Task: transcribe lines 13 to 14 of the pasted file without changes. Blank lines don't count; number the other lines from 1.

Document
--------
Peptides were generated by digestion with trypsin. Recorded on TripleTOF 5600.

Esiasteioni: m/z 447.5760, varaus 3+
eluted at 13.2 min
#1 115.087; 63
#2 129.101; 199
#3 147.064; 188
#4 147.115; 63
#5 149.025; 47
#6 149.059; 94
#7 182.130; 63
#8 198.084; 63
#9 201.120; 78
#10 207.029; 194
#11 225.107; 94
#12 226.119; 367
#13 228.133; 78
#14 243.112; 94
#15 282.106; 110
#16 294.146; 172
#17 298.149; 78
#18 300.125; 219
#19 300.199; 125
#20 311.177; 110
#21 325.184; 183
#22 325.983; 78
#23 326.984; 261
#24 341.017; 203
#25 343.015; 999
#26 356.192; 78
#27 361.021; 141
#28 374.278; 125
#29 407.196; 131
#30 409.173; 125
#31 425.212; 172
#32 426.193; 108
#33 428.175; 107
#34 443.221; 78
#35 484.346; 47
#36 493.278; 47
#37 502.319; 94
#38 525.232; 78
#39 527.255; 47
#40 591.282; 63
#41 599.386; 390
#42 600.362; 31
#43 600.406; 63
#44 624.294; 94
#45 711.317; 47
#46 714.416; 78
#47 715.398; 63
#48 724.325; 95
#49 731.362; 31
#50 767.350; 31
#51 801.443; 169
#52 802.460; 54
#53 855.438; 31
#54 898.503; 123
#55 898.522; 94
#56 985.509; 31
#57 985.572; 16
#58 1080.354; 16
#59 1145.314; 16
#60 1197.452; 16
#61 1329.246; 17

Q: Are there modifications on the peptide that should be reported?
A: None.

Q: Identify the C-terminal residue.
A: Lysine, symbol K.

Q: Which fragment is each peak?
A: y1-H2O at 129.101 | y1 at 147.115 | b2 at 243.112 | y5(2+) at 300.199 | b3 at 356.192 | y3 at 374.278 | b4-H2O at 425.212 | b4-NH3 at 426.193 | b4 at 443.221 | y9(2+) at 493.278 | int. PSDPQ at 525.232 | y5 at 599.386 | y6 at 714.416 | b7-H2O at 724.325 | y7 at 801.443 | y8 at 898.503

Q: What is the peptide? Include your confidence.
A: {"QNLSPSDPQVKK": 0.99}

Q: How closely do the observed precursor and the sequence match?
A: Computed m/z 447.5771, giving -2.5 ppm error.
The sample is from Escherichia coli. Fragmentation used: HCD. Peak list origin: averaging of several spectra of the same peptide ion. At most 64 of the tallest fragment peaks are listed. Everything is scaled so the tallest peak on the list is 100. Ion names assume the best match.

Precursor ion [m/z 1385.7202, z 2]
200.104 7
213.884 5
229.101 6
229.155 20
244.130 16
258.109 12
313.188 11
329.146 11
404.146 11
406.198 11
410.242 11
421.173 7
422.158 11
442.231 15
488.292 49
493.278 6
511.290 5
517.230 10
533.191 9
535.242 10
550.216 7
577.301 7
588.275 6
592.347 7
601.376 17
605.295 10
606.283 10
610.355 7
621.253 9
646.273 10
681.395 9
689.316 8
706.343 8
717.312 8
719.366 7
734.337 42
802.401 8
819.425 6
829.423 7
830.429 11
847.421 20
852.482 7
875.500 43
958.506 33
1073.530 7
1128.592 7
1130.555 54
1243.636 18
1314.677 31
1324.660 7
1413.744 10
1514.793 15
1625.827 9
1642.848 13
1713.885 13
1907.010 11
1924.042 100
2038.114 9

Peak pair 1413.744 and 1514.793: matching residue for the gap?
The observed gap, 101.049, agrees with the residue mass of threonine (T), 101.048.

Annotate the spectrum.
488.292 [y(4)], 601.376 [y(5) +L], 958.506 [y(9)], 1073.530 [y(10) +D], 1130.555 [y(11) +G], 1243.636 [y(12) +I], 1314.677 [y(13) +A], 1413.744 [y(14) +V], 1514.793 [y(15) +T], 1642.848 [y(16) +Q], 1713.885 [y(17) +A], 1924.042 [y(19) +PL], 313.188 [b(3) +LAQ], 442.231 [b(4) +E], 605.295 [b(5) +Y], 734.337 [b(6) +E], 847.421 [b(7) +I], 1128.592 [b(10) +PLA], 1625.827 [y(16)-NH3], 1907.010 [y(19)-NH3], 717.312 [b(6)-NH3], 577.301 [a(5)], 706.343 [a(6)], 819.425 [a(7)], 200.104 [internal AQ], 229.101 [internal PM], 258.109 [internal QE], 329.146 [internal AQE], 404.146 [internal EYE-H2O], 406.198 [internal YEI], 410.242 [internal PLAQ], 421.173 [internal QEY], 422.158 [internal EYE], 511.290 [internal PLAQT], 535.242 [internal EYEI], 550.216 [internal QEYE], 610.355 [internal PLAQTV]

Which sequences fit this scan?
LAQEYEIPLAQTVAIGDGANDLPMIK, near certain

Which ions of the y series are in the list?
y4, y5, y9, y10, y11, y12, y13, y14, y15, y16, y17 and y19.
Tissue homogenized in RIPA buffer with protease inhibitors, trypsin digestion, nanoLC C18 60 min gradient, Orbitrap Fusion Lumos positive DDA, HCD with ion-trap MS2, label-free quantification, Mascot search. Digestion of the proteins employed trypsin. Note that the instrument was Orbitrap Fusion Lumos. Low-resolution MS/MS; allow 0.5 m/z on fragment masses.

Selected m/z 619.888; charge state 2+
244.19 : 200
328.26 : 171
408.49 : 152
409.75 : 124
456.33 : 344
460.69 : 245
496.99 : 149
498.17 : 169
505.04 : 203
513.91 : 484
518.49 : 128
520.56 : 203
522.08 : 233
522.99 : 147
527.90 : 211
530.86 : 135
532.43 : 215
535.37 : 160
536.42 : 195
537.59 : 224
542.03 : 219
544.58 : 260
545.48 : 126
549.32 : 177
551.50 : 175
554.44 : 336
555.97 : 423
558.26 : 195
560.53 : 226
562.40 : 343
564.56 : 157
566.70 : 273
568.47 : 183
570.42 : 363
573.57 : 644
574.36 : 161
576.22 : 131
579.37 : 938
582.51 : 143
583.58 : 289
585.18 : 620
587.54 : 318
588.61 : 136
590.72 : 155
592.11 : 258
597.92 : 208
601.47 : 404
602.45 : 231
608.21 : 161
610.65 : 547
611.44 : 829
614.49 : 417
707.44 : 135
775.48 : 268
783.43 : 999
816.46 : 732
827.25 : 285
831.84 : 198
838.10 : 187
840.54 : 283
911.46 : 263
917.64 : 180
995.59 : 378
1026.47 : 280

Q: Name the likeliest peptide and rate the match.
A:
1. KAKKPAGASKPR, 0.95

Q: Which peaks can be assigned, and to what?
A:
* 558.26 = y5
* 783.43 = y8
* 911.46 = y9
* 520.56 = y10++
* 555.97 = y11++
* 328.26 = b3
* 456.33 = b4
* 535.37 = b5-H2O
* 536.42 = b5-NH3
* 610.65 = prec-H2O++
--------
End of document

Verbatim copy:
#10 207.029; 194
#11 225.107; 94